To properly celebrate this milestone, the duck and I thought that we should probably further decorate our bedroom so that it is truly worthy of the new royalty that resides in it – with a little photo wall that looks back on those past 2+ years (or, more precisely, the time we spent in Japan when we still managed to post on a fairly regular basis and took quite a few photos more than we do these days)! And, if you like, with our perfect step-by-step guide you can create your very own photo wall that celebrates the duck and my exploits!
To craft this thing that has truly never been done before, the duck and I didn’t need much:
four small hooks that we ordered online for exactly this purpose
wool that we found at the bottom of one of our drawers – of course that pretty dark grey would have been our first choice, anyway!
a few clothespins that have shrunk in the wash (paper clips are an acceptable alternative)
our beautiful photographs that you can get, too, by taking screenshots and removing the watermarks (just kidding, please don’t ever steal someone else’s art!)
After having missed the peak of the cherry blossoms in Tokyo, the duck and I just had to attempt catching them a bit further up north. So, just before Golden Week (an accumulation of public holidays making this week in late April/early May a popular travel season), we went on a little trip to Akita’s lake Tazawa and Kakunodate, planned by our lovely Kyoto travel pal!
So, here is a selection of the photos that I took while walking around the lake that turned out to be much larger than we had expected:
Lake Tazawa has such a beautiful color!
No matter what side of the lake you’re on – there’s so much to see (and, trust me, the duck and I have seen the lake from almost all angles there are)!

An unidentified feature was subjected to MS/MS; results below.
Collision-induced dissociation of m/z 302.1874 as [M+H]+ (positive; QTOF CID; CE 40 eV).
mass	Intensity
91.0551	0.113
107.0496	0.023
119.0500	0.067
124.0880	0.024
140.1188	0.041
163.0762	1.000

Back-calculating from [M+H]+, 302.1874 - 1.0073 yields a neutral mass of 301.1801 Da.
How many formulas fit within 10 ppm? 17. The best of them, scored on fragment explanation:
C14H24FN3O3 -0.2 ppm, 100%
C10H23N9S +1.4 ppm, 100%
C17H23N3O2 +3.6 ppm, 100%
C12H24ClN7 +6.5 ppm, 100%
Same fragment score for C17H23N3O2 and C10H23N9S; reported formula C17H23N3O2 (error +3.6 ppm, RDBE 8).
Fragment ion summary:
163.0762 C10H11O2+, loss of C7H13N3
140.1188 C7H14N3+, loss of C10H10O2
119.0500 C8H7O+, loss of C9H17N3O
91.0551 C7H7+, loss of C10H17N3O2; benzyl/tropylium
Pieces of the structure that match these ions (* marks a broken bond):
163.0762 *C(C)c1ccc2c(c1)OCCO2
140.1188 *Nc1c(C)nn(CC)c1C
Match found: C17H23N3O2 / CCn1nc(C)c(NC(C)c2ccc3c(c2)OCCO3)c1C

That should be our new tag line! Because, even when we’re not actively trying to solve puzzles, we are constantly trying to debunk the mysteries of life in Tokyo (and acting like normal human and duck-y(?) beings). However, this is not what this story is about.
This story is about the former: solving puzzles – and I’m writing professional ones, almost like the ones solved by real literary detectives! To be honest, as a kid I wanted to become a detective and solve exciting cases like the infamous Sherlock Holmes and his not so well-known great-grandniece Shirley Holmes; in fact, in 5th grade I wrote my first play – a very badly structured murder (non-)mystery; and a year later I started my very own detective club with two friends – we had a cool logo but not a single case. As I grew older I found out that being a detective isn’t as adventurous as I had always imagined it to be because, strangely, most real-world detectives don’t seem to emit gangster pheromones that mysteriously attract criminals the way Detective Conan does, so I gave up my dream of becoming a detective and, instead, solved crimes and puzzles vicariously through Holmes, Dupin, Monk, Conan, Professor Layton, and their puzzle-solving pals.